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I was in school and outside of that doing martial arts, attending acting school, exploring and experimenting with music, poetry and heavily into playing video-games. I distinctly remember being a rebel without a cause, on the quest for knowledge but with a relative lack of direction or purpose.

Origin gave me a grounding in my own history, having come from a very cultural background, my mother involved in various projects and very rooted in the Black community. Origin helped put into practical perspective my position as a black man operating within London and the Western World as a whole. It was presented as a form of Rites of Passage for me into manhood giving me role models that were not necessary present in immediate family and examples of positive community experiences that formed the basis of my understanding of respect among peers and elders.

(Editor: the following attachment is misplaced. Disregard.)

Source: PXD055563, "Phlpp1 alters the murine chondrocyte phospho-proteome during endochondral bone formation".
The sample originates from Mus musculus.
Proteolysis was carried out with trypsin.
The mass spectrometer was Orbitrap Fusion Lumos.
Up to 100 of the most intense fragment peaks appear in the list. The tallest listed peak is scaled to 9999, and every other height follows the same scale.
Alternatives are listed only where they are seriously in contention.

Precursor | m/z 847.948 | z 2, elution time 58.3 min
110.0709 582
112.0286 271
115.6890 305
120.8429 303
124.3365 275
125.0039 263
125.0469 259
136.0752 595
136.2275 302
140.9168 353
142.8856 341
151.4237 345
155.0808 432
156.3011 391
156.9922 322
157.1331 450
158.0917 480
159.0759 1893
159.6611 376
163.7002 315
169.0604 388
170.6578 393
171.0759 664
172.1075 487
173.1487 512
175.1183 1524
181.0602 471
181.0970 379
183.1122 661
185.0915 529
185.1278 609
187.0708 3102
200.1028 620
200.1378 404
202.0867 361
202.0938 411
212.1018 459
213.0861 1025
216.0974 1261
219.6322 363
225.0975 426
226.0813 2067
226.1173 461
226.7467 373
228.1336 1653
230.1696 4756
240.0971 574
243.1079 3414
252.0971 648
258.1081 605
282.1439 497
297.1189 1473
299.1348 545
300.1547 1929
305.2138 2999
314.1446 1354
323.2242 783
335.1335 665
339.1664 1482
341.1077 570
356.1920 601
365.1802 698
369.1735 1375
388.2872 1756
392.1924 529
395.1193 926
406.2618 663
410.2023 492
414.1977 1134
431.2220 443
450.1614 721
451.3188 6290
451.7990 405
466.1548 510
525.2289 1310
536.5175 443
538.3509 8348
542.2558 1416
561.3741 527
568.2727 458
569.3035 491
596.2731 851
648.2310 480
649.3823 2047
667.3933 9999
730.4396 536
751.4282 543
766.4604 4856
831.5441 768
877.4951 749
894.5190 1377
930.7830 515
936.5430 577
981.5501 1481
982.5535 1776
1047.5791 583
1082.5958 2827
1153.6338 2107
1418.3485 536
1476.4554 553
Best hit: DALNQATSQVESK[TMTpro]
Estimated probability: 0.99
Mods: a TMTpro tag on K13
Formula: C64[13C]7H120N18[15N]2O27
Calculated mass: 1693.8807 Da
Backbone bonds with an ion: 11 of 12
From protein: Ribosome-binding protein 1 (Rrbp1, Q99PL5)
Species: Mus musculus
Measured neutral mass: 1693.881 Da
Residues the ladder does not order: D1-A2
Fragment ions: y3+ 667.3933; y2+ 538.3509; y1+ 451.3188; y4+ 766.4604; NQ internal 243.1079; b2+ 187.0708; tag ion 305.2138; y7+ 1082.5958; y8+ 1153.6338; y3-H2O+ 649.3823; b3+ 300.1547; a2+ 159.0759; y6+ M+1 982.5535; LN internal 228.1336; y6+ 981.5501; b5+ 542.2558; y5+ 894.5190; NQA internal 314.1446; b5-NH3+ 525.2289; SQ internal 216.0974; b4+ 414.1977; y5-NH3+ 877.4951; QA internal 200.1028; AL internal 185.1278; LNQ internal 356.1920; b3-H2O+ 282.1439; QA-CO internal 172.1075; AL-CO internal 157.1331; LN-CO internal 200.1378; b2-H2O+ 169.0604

It bolstered my confidence as a young man, gave me the basic tools required for being self-sufficient and self-contained. Skills such as critical thinking and analysis from an African-centric point of view, cooking, self-maintenance, self-defense, research and other less tangible skills that men are required to have handle on within society but is not impressed upon black children due to lack of easily accessible father figures. I also felt a sense of family and support in that there were older men able to provide advice at times of need and help with personal and interpersonal issues.

I have worked for 4 years within the IT sector and recently I have left that to pursue a more creative industry, music and art in particular. I am also on a Games Design course which was one of my childhood passions.”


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